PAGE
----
Lou Majaw — the ‘Bob Dylan of India’ — in his hometown Shillong
In Shillong, every day I wake up blessed,” says Lou Majaw while looking out from the balcony of Cafe Shillong. Adjectives are in plenty when it comes to describing the man who wears his grey hair and short-shorts with pride. For some he is the Bob Dylan of India. For many he is an institution. And everyone agrees on one point — he is a man who has dedicated his life to music. The 72-year-old is rightly the pride of Shillong and of the Indian music scene. What was supposed to be a meet-and-greet moment with an eight-year-old Calcutta girl, turned out to be a short chat over things caffeinated and fizzy.
What are you enjoying about the music scene now?
There are people who are into blues. There are people who are into rock ’n’ roll. There are people who are into jazz. Then there is metal. Every state has a following for different genres in small patches. That’s what’s important.
What about the music scene here?
In Shillong, in our little town or in our little village… whatever you call it, there is a buzzing music scene. Here we are in Cafe Shillong. I invite new talent — not necessarily young — to give them space to express their emotions. And there are other places that have opened up, like Dylan’s Cafe, The Evening Club… almost every eatery has one or two singers performing folk or country or blues or simply pop songs that are selling at the moment.
Do you like the music that’s popular now?
You have to listen to new music. It’s something like food. Some food may not be digestible to you, so you don’t take it. But you can still keep it on your plate, maybe leave it aside. Yes, you are into folk, you are into jazz, you are into rap, you are into metal but it doesn’t mean you have to look down on any genre of music. There is no point playing God with others. If you like a particular kind of dish, why should you tell people to have the same or why should you look down on what they are having. People need to have their areas of expression, which can arise from their surroundings or from the age factor.
You could have lived in Delhi or Bangalore but you decided to stay put in Shillong….
This is where I was born, buttered and battered! For me, to be able to get more people into performing music is what matters. I encourage the people I meet — boys, girls, men or women — to perform with conviction. There can be a singer or a songwriter you look up to. Some people use the word ‘influence’. I suggest another word — ‘inspiration’. If you look at music from that point, things become more meaningful and there is more depth. So if you listen to that songwriter and that one song touches you at some level, you will definitely share it with the world.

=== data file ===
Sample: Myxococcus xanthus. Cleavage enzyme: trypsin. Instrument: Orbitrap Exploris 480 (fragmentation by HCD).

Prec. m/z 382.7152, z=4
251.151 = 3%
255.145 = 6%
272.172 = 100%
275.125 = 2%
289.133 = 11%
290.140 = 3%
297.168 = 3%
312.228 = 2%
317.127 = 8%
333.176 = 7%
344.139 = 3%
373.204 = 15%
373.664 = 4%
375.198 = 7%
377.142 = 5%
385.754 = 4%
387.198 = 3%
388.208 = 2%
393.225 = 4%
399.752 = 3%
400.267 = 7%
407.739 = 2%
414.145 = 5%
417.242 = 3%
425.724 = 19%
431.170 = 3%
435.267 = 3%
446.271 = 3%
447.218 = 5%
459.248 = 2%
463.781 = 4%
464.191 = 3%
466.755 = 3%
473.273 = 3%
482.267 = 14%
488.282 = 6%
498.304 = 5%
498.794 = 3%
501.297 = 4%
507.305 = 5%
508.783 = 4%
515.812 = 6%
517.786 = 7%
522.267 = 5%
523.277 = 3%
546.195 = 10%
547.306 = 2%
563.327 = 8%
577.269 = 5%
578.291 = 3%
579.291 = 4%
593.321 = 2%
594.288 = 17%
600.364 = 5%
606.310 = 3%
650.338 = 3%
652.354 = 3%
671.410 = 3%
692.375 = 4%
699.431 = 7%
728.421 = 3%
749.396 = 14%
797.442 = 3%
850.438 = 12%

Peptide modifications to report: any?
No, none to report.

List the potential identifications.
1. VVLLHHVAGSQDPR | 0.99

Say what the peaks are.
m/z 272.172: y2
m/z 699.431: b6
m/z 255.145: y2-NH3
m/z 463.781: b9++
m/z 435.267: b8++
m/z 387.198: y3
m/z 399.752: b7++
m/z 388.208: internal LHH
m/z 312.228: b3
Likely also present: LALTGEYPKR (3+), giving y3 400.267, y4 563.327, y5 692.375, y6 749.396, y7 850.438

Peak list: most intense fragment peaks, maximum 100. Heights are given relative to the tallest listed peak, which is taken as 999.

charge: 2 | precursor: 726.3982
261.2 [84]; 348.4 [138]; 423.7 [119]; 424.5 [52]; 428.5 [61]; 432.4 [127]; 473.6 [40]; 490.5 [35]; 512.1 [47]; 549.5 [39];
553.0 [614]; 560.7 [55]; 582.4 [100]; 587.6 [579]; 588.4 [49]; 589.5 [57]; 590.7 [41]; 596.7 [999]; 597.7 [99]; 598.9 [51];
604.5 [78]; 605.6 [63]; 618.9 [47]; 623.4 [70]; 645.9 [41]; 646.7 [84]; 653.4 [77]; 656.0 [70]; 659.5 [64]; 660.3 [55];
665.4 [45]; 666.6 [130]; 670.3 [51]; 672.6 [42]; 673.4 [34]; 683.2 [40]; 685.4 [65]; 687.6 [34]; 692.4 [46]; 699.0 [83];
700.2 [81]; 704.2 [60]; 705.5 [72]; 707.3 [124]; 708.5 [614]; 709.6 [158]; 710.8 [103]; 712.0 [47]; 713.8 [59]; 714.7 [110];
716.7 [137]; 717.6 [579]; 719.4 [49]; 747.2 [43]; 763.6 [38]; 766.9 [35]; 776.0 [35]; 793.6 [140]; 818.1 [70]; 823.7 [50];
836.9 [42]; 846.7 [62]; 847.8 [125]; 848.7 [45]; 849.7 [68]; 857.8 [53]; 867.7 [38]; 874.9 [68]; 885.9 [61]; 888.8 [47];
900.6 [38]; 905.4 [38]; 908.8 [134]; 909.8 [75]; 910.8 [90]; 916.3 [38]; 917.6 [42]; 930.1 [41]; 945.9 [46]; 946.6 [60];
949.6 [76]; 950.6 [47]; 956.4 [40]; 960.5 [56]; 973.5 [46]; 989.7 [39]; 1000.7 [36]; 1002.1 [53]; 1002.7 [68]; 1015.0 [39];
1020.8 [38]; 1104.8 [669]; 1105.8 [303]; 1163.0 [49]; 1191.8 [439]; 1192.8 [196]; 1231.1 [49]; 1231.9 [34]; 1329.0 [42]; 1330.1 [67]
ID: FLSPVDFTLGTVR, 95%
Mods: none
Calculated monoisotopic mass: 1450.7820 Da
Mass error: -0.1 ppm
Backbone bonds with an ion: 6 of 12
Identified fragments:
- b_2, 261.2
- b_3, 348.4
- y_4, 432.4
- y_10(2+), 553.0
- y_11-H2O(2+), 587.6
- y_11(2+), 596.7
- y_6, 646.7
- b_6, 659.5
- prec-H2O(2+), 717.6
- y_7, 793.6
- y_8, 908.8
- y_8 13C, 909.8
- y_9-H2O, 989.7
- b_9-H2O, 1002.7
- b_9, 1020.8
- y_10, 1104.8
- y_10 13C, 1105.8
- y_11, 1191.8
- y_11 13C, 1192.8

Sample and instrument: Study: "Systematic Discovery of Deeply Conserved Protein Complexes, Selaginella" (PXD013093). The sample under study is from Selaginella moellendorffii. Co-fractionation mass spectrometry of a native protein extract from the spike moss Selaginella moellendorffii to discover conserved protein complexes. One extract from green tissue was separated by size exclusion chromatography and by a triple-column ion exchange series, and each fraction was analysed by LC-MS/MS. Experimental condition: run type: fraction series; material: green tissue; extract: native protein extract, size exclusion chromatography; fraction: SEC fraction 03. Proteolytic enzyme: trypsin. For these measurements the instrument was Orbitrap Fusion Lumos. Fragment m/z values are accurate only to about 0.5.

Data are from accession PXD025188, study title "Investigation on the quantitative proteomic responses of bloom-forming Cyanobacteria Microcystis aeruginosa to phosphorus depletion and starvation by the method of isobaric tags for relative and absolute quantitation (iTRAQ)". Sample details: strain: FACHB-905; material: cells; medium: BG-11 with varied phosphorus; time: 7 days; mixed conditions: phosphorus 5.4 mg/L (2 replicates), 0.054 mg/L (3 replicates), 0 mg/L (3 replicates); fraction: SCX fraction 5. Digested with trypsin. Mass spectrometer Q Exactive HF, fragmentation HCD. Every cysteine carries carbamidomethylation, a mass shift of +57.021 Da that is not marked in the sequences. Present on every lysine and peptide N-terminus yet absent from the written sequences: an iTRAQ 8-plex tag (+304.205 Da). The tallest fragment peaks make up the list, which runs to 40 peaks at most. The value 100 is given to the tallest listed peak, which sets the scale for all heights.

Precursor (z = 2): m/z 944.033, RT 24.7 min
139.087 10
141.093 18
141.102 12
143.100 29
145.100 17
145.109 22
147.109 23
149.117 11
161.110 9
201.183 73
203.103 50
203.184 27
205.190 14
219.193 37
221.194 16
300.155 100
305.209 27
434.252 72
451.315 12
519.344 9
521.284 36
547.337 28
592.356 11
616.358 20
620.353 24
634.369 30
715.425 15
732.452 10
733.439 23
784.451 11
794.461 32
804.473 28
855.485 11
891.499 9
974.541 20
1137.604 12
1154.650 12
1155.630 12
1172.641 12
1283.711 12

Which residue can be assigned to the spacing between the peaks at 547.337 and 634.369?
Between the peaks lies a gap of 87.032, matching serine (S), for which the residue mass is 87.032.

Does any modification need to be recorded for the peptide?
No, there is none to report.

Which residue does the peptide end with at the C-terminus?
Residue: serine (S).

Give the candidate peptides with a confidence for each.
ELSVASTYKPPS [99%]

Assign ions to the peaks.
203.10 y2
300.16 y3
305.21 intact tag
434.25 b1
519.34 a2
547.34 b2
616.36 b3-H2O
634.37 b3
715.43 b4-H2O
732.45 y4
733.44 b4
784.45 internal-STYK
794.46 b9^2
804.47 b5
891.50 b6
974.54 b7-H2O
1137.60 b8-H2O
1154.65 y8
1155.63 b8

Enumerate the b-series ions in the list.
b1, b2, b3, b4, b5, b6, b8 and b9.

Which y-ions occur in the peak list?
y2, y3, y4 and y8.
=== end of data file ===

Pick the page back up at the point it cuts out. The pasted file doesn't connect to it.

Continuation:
Many musicians talk about the power of social media. Is it important?
I guess it matters to quite a lot of people now. Nine out of 10 people I come across are into social media. If it makes them happy, so be it. The idea is to make proper use of the tool; not to misuse or abuse it. Use social media as a way to get across to people but if you use it wrongly, that would be bad. Nobody wants to hear a foul note. I still don’t know what’s Instagram (laughs).
And then there are trolls….
Facebook is supposed to be a social media but some are making it anti-social. There are some people who slander this, slander that and talk bad about people. Facebook is not meant for that; it’s meant to share the good things in life and of life. Why give a bad apple to your brother, sister or your friend. Share the good things of life so that life can be meaningful. India is being modified. But the way I look at things is that people of India should be electrified with the good things of life. Music and other art forms make India more colourful. It translates into more prosperity.
Snatches from Martin Scorsese’s Netflix doc, Rolling Thunder Revue
Mask and the truth: Bob Dylan started the 1975-76 tour singing in a mask, and for most of it he performed in whiteface, a kind of mask itself. Recalling the tour in the film, the 78-year-old says, “When somebody’s wearing a mask, he’s going to tell the truth. When he’s not wearing a mask, it’s highly unlikely.”
Bob Dylan-Joan Baez moment: “We could sing together in our sleep. As a matter of fact, a lot of the time I was asleep, I could hear her voice,” Dylan says in an on-camera interview. “Joan is so courageous. She always seems like she’s just come down from a meteor.” Baez echoes Dylan’s praises, saying, “The charisma that he has, I’ve never seen before or since.”
Sharon Stone crying: When Bob Dylan took his Rolling Thunder Revue on the road in 1975, one of the fans who came to see it was a 19-year-old model and would-be actress, Sharon Stone in a Kiss T-shirt. She was there with her mother and Dylan invited her to his dressing room where he played at his piano a song he said he had just written for her — Just Like a Woman. Later, she burst into tears when she discovered that the song was not based on her!
Playing small venues: The film dives into the significance surrounding the tour. Instead of playing 20,000-seat arenas as his label wanted, Dylan chose to play smaller and less-expected venues, including a Mahjong parlour in Massachusetts and a Native American reservation. The goal was to connect with everyday Americans, many of whom were disenchanted with their government post-Watergate and the Vietnam War.